There are various AED models on the market that are compatible with both infants and adults. Some models feature separate pediatric pads, while others offer universal pads that can be used on patients of all ages.
It’s important to be familiar with the compatibility of your AED to ensure that you’re prepared to use the device on all possible victims.
AED models that include separate pediatric pads, such as the Philips HeartStart OnSite AED and Cardiac Science Powerheart G3 series AEDs, provide the added benefit of being specifically designed for pediatric patients. These separate pediatric pads allow for lower energy output, making them suitable for use on infants and children under eight years of age.
Certain AED models, such as those with universal pads, can be employed on both adults and children. While these universal pads offer convenience and versatility, it’s essential to remember that accurate pad placement and energy output levels still need to be considered when using these pads on infants and children.
It is important to note that the energy output levels for infants and children are much lower than those for adults, and the pads must be placed in the correct position in order to ensure the highest energy output levels.
Sudden cardiac arrest is not limited to adults; it can also occur in infants and children. In fact, the annual incidence rate of sudden death due to cardiac arrest in infants aged under one is 96.0 per 100,000, excluding Sudden Infant Death Syndrome (SIDS).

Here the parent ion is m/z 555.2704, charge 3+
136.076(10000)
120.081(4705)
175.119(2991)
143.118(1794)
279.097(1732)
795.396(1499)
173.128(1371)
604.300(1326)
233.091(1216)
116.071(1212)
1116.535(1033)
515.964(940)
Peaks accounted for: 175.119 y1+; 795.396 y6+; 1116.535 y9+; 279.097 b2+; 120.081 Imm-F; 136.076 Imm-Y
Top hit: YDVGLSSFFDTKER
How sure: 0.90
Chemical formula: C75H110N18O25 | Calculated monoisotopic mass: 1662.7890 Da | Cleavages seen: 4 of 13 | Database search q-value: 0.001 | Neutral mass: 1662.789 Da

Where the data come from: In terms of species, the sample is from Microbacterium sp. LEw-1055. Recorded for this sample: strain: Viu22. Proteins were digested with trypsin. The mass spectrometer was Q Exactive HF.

In adults, the incidence of sudden cardiac arrest is significantly higher, with an estimated annual incidence rate of around 350,000 cases in the United States. Given the prevalence of sudden cardiac arrest in both infants and adults, it’s crucial for AED owners to be prepared to use the device on all potential victims.
Sudden cardiac arrest and sudden cardiac death in infants are relatively uncommon, with estimates ranging from 1 to 3 cases per 100,000 children. Nevertheless, the risk of sudden cardiac arrest in infants underscores the importance of understanding proper AED pad usage and placement for this age group.
In adults, the incidence of sudden cardiac arrest varies depending on factors such as age, gender, and lifestyle. The median incidence of sudden cardiac death reported is 1.7 per 100,000 person-years.
This highlights the vital role of accurate AED pad placement in increasing the likelihood of successful resuscitation in adults.
The American Heart Association (AHA) provides guidelines for AED pad usage in infants and adults to ensure the best possible outcome in the event of sudden cardiac arrest. These recommendations emphasize the importance of using the correct type of AED pad and proper pad placement for each age group.
It is important to follow the AHA guidelines for AED pad usage to ensure the best possible outcome in the event of sudden cardiac arrest. The correct type of AED pad and proper pad placement should be used for each age group. This will help you.
According to the AHA guidelines, pediatric electrode pads should be used on infants and children under eight years old, with one pad placed on the infant’s chest and the other pad on its back, referred to as anterior-posterior placement.
For children over eight years old, adult pads can be used.